- Large integration illusions are great in theory and make for a good sales story but most of the time they are not applicable in real life. If you were starting a new company from scratch, then maybe you could model your processes around these integrated software packages but in real life, most of these tools are being forced to fit into processes that are already there. People jam them against current ‘cultural’ processes. A great example – A large integrated e-Procurement application requires purchasing professionals to do a Contract Request in order to eventually be able to create a Purchase Order – now in real life, how many purchasing professionals start out that way when at the last minute, they are asked to buy something?
- Should a company change its overall cultural processes to accommodate large integrated software packages? I am a believer that a company’s processes are the key to competitive advantage as well as differentiation. A company is only good as its processes (unless of course they are the only ones selling a product that is in demand). And yet large integrated software packages are created with the thought of standardizing and implementing their large scale solutions throughout the entire organization and across all companies. What competitive advantage is left at that point?
- Which begs the question - Are these fully integrated standardized processes best in class? Well, when was the last time that any software or consulting business purchased textiles from China, or sold drugs in Europe or distributed food to supermarkets in the United States? What makes companies think that anyone would know better than they what makes sense for their organization or for that matter for their entire industry? Software companies offer a recipe but everyone knows that meals can taste very differently depending on the ingredients used, the person cooking, and the taste of the guests.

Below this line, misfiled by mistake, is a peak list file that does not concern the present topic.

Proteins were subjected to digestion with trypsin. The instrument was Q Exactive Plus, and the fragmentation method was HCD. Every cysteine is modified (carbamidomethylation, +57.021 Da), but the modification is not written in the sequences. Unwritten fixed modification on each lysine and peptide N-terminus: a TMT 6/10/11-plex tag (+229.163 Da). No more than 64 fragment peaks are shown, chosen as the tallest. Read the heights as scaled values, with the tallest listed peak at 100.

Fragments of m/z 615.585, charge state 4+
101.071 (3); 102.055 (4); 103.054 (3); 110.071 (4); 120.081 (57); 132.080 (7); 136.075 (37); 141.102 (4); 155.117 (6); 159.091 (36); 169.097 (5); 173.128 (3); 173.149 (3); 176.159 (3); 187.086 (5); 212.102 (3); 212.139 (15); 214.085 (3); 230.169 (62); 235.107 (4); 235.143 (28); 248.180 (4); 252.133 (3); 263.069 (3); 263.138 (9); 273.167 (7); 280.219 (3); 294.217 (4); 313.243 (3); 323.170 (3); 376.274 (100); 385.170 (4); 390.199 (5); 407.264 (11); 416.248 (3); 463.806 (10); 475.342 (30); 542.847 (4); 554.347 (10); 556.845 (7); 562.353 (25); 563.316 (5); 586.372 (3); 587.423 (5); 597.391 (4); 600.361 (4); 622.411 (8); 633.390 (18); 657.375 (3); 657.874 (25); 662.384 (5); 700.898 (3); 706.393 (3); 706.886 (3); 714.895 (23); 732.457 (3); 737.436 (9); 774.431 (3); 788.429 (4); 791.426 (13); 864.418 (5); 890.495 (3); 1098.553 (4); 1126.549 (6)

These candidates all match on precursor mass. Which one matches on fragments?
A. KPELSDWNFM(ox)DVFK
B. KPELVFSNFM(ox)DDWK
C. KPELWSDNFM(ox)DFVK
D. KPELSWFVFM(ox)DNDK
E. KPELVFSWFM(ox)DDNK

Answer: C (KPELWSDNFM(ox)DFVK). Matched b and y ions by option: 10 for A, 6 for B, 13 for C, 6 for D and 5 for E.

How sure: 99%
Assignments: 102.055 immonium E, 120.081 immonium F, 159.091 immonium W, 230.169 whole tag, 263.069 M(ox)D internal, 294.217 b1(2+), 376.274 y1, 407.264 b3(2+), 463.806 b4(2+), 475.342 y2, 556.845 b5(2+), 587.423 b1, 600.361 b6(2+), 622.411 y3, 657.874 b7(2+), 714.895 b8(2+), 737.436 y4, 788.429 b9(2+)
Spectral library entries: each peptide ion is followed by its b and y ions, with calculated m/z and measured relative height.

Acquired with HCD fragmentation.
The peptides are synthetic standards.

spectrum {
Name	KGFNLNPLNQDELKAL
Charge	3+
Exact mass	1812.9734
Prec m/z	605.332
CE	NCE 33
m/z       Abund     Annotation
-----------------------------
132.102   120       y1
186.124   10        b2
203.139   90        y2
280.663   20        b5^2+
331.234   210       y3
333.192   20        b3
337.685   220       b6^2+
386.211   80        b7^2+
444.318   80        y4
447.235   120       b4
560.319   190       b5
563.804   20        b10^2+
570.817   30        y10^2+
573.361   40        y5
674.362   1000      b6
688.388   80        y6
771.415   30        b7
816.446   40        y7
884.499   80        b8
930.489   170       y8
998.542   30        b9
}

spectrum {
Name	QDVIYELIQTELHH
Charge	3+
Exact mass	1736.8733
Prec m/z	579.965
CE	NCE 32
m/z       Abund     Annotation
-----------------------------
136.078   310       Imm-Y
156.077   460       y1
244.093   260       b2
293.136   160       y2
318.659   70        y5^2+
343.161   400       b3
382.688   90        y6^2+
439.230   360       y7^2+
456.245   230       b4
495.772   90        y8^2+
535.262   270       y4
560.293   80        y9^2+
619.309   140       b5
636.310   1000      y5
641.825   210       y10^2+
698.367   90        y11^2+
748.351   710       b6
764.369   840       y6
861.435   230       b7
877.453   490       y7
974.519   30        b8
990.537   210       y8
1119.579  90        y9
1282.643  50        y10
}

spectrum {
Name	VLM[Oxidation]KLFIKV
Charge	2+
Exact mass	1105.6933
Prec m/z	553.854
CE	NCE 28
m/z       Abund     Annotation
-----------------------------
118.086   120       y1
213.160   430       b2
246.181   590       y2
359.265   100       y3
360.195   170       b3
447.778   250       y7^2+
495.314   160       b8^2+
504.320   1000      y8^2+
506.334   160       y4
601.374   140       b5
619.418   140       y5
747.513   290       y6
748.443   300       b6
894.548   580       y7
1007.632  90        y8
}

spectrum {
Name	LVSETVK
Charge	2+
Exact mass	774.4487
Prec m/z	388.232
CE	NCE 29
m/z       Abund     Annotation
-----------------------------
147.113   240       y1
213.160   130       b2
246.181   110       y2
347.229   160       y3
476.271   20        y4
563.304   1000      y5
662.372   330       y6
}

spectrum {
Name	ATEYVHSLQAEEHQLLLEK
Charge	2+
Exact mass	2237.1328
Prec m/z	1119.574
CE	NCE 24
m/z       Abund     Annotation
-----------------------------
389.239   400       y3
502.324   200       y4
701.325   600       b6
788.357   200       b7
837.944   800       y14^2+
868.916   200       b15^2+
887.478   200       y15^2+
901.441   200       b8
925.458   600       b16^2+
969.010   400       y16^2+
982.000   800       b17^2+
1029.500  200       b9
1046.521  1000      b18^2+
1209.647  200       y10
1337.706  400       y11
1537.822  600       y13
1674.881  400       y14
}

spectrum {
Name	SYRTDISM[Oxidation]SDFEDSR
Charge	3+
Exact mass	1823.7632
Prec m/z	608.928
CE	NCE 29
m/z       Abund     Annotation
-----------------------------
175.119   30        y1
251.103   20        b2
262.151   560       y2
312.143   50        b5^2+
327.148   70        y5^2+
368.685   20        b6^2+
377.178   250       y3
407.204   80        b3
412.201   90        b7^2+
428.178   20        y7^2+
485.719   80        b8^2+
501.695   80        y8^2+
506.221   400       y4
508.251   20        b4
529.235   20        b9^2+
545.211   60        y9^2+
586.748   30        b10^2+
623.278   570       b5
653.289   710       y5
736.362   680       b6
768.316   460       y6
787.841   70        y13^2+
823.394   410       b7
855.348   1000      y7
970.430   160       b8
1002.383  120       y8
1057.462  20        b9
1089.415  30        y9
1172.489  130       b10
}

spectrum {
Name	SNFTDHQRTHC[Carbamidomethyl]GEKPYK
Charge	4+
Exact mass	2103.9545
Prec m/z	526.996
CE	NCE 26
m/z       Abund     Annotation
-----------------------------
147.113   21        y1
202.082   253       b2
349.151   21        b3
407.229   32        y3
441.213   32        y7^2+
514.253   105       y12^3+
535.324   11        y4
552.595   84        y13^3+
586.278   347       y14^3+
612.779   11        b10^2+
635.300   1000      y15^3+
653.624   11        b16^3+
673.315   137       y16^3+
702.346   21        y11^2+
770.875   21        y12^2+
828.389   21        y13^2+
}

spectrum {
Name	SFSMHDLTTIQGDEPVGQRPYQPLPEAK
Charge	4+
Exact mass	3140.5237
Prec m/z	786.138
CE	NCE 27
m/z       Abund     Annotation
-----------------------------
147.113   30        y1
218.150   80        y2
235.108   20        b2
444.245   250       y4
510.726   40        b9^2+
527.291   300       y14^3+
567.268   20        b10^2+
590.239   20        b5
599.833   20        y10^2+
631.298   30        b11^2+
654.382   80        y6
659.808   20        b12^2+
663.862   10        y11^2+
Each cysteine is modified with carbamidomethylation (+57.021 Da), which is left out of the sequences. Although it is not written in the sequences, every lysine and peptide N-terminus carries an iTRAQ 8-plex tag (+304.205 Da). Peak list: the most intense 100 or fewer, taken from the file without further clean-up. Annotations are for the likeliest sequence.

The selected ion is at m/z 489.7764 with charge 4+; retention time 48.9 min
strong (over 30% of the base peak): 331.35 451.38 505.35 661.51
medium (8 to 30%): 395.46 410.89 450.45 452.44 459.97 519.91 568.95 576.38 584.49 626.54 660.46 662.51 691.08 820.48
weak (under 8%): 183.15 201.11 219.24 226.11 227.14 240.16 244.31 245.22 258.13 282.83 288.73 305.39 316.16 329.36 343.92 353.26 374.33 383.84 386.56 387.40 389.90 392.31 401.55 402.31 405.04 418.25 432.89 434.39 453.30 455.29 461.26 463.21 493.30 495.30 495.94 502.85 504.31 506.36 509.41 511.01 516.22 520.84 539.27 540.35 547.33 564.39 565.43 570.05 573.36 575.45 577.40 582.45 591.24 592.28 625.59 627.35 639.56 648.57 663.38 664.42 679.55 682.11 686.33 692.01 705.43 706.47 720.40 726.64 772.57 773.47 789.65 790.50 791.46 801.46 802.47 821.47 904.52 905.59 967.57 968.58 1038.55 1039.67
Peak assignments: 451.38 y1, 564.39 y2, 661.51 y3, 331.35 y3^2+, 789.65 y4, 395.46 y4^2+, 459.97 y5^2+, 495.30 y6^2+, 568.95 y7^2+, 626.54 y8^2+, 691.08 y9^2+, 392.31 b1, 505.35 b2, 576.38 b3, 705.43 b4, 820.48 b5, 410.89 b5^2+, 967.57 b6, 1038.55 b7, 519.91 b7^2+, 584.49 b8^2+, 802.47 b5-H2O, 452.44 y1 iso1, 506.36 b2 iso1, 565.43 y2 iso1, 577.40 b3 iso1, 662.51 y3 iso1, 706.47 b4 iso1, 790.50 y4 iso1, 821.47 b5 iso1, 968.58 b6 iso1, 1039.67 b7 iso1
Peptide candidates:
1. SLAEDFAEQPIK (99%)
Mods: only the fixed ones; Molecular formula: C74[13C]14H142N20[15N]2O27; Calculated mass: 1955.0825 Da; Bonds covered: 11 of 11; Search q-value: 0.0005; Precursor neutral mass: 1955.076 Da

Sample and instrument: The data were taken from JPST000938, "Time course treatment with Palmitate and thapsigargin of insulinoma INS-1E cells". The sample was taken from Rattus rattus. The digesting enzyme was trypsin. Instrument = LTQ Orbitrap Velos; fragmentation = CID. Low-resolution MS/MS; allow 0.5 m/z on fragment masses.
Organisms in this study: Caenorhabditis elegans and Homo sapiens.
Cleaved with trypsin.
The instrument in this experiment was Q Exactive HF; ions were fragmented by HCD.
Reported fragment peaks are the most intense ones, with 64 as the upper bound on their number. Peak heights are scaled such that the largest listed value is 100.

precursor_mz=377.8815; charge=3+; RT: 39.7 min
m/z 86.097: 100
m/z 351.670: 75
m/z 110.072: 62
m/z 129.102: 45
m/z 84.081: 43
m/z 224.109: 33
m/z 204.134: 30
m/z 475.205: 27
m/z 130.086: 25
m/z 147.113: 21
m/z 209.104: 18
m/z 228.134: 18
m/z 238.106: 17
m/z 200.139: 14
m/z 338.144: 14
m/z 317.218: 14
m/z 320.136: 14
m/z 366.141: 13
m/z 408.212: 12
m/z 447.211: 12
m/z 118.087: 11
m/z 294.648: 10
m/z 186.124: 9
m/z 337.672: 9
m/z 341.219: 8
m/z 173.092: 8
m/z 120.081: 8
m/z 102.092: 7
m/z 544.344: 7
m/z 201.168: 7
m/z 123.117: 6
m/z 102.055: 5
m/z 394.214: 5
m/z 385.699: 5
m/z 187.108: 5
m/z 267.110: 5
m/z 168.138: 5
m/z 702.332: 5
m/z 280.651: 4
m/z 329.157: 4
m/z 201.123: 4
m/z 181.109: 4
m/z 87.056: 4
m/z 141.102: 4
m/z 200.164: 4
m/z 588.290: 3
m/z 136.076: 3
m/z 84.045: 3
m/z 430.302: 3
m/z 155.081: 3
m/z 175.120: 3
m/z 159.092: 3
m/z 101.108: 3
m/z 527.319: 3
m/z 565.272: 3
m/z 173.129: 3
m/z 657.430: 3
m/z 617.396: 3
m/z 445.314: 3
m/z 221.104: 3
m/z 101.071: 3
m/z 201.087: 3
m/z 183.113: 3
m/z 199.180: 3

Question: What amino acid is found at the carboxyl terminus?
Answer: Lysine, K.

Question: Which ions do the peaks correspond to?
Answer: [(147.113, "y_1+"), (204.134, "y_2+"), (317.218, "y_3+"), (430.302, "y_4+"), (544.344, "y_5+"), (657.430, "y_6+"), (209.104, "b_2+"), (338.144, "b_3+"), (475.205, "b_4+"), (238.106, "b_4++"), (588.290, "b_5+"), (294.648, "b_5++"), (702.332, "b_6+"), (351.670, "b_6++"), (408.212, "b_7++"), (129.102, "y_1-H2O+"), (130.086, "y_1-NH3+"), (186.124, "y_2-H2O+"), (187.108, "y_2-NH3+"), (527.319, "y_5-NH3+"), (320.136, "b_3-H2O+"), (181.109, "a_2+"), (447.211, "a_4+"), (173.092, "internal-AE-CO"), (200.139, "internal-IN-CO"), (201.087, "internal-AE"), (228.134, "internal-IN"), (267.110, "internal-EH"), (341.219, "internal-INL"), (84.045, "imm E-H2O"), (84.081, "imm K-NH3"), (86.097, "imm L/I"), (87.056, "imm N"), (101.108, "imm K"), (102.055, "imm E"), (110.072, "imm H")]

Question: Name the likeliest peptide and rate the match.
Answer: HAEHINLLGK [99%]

- Most integrated software is sold with the end game in mind – making software bits that need each other so that a customer will continue to buy and upgrade. Amazing how we, in Purchasing pick functionality based on what we think we may need vs. figuring out what we need and then buying as necessary.
- One of the key commandments in Lean Manufacturing speaks to this topic: Choosing low cost, reliable solutions as an alternative to costly new technologies.
- Finally, and possibly most importantly, think about the cost to achieve Day 1 integration. It will likely take an army of developers weeks, or months, of time (=$$$$) to get to the point that everything is passing data back and forth. There is a very high likelihood that this effort could cost in the millions of dollars. How long will it take for the new, high efficiency system to achieve payback ROI? That’s a lot of money to make up simply with integrated platforms. Uh oh, did I mention there is a new upgrade coming…time to bring in the consultants to fix it again.
My thoughts - Less integration, more down to earth, good basic purchasing functionality with an opportunity to achieve a positive ROI quickly. Not a million dollar pipe dream, but a cost effective timely reality. Hit the ground running and customize your processes to support the platforms that help to achieve concrete goals.
Final Conclusion:All of my points might be taken to imply that I am a non-believer that procurement and sourcing exist symbiotically and can benefit each other. This is not true, I certainly believe this. However, I also believe that this Utopian concept is more likely to drag resources and money down a rocky road. To me, a business decision is much like the US Marines philosophy of 70% information = decision. Things move too fast in business to try to solve all problems with one mega-uber-solution. Make multiple good decisions and use human intelligence to bridge the gaps. You will take much of the risk out and be able to generate successes quickly.